Never in a million years did I imagine ever saying those words, yet on the evening of 4 August 2018, I did to a full house. But why Lincoln Drill Hall?
Introducing the broadcast afternoon performance, BBC Proms Director, David Pickard, explained that it came about through serendipity. The whole Proms season was commemorating the centenary of the end of WW1, David had always wanted to perform the Stravinsky's The Soldiers Tale and, following Hull last year, wanted to find a venue outside London. Lincoln Drill Hall fitted the bill perfectly as a well regarded arts centre with a flexible performance space and with a strong military history.
Petroc Trelawny, introducing the piece, explained that Stravinsky had collaborated with CF Ramuz to produce The Soldier's Tale inspired by Russian folk tales telling of a runaway soldier who sells his violin to the devil in exchange for a book that can predict his future.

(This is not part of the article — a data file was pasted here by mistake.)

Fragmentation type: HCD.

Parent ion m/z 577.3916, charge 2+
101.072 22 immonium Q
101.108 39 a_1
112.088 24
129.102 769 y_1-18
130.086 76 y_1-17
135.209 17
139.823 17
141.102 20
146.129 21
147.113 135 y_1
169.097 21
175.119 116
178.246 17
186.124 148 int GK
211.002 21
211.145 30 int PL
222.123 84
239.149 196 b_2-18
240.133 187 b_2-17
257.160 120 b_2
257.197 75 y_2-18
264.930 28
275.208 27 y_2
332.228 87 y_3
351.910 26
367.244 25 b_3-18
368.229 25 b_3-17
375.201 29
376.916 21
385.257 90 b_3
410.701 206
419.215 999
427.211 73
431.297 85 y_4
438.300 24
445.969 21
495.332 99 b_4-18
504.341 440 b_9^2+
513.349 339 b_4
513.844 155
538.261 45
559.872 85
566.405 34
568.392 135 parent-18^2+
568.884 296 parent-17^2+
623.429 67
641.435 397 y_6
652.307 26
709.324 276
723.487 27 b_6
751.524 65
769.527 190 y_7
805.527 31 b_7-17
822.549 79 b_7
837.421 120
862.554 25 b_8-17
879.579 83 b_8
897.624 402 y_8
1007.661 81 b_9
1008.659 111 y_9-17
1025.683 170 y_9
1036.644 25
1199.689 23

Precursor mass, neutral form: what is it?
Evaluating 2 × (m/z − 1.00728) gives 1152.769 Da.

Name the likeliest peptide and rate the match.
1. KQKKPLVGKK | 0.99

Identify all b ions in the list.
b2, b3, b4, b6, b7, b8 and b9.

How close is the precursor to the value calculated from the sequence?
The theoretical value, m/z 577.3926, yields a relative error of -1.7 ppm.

It was the 4th Battalion of the Lincolnshire Regiment for whom the Drill Hall was home. They were territorials, young men from a whole variety of walks of life, who came here to be available to serve King and Country. This Hall saw them drill, it saw them muster, it saw some return wounded.
In late July 1914 they were at their annual camp in Bridlington. It was there that the order came for them to return to the Drill Hall. They arrived on the morning of 4 August 1914 but were then sent home to await orders.
I am sure there was euphoria here that morning 104 years ago. Then in the afternoon there would have been silence…
We would love it if you could join us at Lincoln Drill Hall on Sunday 8 July at 7pm at the launch of an exhibition of work by Lincolnshire makers interpreting what one hundred years of some women getting the vote means to them. We will be joined by performance poet Gemma Baker.